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‘ARCADIAN’ Movie Review: An Engaging Survival Shocker Elevated by Stellar Performances and Jaw-Dropping Creature Designs

In the wake of A Quiet Place becoming an overnight box office sensation in 2018, there was a notable increase in the number of films seeking to capitalize on this particular sub-genre’s renewed popularity. Some excellent examples that followed include Michael Matthew’s Love and Monsters, Brian Duffield’s No One Will Save You, and I think we could also include Dan Trachtenberg’s Prey here. At the same time, the rush to replicate John Krasinski’s winning formula also brought us just as many derivative and lackluster efforts like The Tomorrow War, Bird Box, and The Silence.

The latest entry in this crowded field of creature features is Benjamin Brewer‘s (The Trust) new directorial effort, Arcadian. While Brewer’s effort clearly also seeks to replicate some of the key elements that made A Quiet Place such a huge hit, it manages to avoid coming across as a mere rip-off or rehash largely thanks to strong performances and ingeniously designed creatures that were thankfully not revealed in the film’s trailer.

Penned by Michael Nilon (Nicolas Cage’s own manager, agent and producing partner), the story follows Paul (Cage), and his twin teenage sons, Thomas and Joshua (Max Jenkins and Jaeden Martell, respectively), as they struggle to survive in a remote farmhouse after a mysterious apocalyptic event. Nilon’s narrative might sounds pretty familiar there – and it is – but he keeps the story intriguing by wasting no time on exposition in terms of what catastrophe has befallen humanity, instead immediately dropping the audience into the action as the small family unit barricades themselves against some unknown external threat that emerges after nightfall. With not a single slither of fat on the story, everything moves along at a brisk and frantic pace, creating a constantly palpable sense of alarm throughout that is sure to keep audiences well and truly invested.

Much of the drama arises from the strained relationship between Paul and his rebellious teenage boys; their fraying family bonds exacerbated by the stresses of their confinement. Cage’s emotional performance as an overwhelmed father trying to protect his sons adds further intensity but what really buoys the aforementioned sense of alarm are the two stand-out performances from the brothers who have their fair share of differences but both ultimately want the same thing. Thomas also shares a bond with a group of people living on a nearby farm and this friendship with these outsiders has significant consequences that, whilst nothing new, adds to the tension and is convincingly portrayed, allowing us to understand the ensuing tension and difficult choices that must be made.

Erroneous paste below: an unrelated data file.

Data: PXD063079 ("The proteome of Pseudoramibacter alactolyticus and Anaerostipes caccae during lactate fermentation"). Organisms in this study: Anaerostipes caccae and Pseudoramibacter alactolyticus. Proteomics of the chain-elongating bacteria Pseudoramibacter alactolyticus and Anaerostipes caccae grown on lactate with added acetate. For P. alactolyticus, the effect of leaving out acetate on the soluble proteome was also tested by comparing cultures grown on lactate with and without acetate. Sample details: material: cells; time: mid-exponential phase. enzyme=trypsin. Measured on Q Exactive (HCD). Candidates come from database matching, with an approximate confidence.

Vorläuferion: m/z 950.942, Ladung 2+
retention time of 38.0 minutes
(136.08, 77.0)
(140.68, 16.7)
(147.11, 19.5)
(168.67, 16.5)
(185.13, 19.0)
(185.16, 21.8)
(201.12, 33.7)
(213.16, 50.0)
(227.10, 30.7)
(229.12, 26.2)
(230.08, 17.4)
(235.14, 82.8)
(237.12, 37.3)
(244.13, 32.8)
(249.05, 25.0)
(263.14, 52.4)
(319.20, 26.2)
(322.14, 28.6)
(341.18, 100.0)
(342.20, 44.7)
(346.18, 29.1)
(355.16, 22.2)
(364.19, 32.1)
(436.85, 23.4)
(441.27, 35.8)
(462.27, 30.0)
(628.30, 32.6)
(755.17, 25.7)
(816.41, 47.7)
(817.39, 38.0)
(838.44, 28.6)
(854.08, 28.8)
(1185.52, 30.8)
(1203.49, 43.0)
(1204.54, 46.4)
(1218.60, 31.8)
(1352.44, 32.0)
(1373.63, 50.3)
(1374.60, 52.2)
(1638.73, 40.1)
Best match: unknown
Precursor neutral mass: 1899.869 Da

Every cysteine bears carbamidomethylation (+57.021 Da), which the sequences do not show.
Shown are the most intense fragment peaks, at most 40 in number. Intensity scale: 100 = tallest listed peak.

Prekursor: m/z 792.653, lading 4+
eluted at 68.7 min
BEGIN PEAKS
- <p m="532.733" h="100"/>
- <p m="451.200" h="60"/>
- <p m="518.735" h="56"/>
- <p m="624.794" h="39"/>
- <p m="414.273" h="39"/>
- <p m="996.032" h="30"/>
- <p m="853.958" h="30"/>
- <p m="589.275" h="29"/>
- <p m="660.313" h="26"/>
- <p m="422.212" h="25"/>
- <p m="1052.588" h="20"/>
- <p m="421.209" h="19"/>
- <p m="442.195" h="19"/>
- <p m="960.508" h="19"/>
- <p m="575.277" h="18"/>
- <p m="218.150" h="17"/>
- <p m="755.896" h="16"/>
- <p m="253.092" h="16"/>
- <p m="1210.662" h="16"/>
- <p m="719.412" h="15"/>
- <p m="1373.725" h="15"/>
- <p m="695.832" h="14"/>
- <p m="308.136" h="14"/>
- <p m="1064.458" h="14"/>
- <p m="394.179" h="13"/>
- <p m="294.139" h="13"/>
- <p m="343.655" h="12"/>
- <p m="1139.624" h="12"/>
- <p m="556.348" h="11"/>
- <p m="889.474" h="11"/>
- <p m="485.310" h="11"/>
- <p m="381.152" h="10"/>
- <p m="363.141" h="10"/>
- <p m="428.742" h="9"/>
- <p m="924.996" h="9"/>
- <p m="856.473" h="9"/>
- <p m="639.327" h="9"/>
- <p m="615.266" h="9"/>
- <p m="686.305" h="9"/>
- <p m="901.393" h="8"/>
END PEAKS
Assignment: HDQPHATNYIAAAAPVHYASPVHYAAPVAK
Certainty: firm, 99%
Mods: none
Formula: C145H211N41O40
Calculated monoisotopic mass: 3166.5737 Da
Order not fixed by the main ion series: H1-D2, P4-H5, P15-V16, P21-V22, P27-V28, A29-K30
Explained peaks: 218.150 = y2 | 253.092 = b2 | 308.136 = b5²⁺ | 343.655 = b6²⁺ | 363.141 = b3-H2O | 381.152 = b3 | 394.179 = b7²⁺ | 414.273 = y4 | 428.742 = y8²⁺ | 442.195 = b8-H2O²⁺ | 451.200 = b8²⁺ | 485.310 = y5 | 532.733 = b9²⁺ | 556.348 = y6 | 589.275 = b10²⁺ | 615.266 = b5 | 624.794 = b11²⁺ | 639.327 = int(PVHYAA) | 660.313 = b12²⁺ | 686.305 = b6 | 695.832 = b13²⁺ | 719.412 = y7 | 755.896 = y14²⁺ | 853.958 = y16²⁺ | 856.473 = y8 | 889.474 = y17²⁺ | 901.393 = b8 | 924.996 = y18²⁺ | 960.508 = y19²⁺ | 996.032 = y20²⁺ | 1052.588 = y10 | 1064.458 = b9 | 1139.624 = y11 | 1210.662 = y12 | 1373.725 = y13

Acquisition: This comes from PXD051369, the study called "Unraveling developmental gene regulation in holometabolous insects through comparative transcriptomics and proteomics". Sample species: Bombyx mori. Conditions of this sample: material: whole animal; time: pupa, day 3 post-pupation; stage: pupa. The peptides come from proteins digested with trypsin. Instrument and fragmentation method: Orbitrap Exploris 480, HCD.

Despite the aforementioned narrative niggles, the film delivers nonstop suspense and scares once the sun goes down and the terrifying beings come out to hunt. They may only come out at night, but nothing is hidden from the audience’s view. Some inspiration from beloved ’80s critter creations is evident, but Arcadian‘s monsters have an originality all their own, and their intricate designs are brought to life through a combination of CGI and practical effects that avoid any sense of fakery, creating a nightmare species that feels unsettlingly real.

Ultimately, Arcadian succeeds as one of the more engaging recent entries in the post-apocalyptic survival genre by focusing on a perfectly paced narrative, non-stop thrills, and some of the most visually striking creature designs ever put on film.


Arcadian will open exclusively in theaters on April 12th.

Where to watch ARCADIAN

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